Monday, 3 March 2014
The Lovefilm/Amazon Debacle
Like many other UK based cinephiles, Lovefilm has been my lifeline when it came to classics and rare films for over a decade. Even in a city like London and its diverse repertoire scene, you are still at the mercy of the arthouse cinema's line-up to get your fix (not to mention your budget). But thanks to my Lovefilm account, which I have held since 2006, I was able to do my filmic education, thanks to the 1000 films I have seen during that time.
A few years ago, Amazon bought Lovefilm, and very little changed at the time, apart from encouraging users to use the same account to log in with both. At the time, I thought it was just a way for them to connect each account to be able to personalise purchase recommendations. But without warning, last week, Lovefilm has disappeared for good. And become Lovefilm By Post. Or Amazon Streaming Video service. Or Amazon Live Video. No one is quite sure. There is a lot of confusion with the amalgamation of Amazon Prime, Amazon Live Streaming, Amazon Prime, Amazon whatever...
First of all, the whole thing has been incredibly clumsy, and my timeline on Twitter was filled with confused people. In fact, it is a case study on how NOT to communicate with your client base. And Amazon, as the corporate giant that it is, refused to engaged with members by responding to their queries, or when they did, it was a generic tweet that did not answer anything. It is typical of a certain corporate mentality that has almost forgotten to put the focus on its customers.
The new interface is not user friendly at all, you now have to go into the Amazon website and good luck finding your rental lists, which feels like an after-thought. I have lost my list of previously watched films, and also, all the previous customers reviews seem to have vanished. You cannot do any star rating anymore unless you submit a review. And when you do a search, DVDS for sale always come first. There is nothing that Lovefilm customers have gained from this change, quite the opposite.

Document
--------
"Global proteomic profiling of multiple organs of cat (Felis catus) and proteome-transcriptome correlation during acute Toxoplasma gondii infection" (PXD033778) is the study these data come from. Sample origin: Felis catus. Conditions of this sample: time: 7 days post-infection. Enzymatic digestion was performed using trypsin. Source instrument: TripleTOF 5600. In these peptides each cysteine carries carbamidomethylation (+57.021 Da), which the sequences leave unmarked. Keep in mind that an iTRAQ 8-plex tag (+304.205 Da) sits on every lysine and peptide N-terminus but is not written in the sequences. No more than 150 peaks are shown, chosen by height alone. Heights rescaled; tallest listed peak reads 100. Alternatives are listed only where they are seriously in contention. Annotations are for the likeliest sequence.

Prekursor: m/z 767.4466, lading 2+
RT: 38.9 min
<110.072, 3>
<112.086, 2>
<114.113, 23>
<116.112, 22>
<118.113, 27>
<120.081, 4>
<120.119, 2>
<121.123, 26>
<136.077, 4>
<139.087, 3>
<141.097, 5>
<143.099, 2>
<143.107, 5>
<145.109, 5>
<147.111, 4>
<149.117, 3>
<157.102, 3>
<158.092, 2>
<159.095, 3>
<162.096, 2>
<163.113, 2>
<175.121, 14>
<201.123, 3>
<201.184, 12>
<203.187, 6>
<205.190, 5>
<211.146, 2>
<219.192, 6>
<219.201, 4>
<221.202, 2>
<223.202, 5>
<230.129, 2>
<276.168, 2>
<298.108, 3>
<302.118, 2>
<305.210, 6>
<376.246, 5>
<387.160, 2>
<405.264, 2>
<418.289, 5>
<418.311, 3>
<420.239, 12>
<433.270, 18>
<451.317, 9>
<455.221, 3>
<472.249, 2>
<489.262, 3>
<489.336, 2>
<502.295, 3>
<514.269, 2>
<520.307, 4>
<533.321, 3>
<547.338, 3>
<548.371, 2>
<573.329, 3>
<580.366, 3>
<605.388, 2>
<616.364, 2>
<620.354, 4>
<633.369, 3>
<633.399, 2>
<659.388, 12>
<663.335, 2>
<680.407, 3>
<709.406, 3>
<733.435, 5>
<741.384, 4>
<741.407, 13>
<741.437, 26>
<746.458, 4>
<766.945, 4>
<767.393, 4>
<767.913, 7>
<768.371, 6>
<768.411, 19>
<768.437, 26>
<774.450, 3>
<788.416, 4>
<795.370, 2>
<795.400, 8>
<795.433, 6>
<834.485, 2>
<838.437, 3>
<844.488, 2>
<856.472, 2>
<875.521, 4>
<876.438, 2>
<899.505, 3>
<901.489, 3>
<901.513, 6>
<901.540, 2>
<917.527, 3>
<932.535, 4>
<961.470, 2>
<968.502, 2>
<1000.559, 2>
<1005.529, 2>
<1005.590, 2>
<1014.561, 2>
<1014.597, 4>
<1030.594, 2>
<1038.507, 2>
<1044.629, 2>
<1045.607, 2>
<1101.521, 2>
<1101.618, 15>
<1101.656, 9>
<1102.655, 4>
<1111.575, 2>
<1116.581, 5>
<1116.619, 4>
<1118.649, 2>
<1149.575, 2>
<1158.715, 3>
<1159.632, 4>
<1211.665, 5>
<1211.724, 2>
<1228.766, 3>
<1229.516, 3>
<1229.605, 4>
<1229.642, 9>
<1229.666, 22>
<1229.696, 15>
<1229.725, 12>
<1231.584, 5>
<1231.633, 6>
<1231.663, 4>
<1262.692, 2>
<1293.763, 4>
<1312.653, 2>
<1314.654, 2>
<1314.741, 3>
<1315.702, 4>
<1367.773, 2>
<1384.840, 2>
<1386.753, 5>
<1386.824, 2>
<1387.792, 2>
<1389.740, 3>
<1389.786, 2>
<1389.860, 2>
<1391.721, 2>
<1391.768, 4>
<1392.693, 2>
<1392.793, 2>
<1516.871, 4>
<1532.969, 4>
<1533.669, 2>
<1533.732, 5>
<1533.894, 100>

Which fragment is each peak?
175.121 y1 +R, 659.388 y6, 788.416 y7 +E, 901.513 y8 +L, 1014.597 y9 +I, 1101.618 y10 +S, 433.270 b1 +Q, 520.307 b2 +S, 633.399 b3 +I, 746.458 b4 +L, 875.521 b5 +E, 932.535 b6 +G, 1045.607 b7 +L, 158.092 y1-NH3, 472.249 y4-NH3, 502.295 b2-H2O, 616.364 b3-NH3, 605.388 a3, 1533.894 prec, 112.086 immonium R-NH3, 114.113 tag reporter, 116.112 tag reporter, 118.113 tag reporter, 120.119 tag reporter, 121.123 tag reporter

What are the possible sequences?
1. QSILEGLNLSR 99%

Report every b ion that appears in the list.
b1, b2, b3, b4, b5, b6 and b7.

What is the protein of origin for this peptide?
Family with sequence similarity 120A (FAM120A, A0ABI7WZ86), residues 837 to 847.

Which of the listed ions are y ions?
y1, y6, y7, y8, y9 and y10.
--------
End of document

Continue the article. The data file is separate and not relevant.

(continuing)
Indeed my biggest concern is that Amazon will quietly do away with its rental service and concentrate on its more cost effective streaming service. What's wrong with that I hear you say, we can watch films whenever on their streaming service, and the whole posting thing is so passé? Well the problem with this is the streaming service only has a fraction of titles to offer compared the postal catalogue. I can understand how it makes sense from a business point of view but still, that means that in the not distant future, a huge chunk of classics and more rare films might be denied to customers. And I cannot help thinking that British cinephilia would lose out.
Plus streaming is still not perfect for sure. What happens when your internet is down or your connection is slow? And I cannot be the only one who gets enraged when a film lags, freezes, or just stop working altogether, that is no way of watching a film.
Time will tell if I am proven wrong, but one thing is certain, Amazon is certainly not trying very hard to push their postal service. And I will most the distinct identity and service from Lovefilm.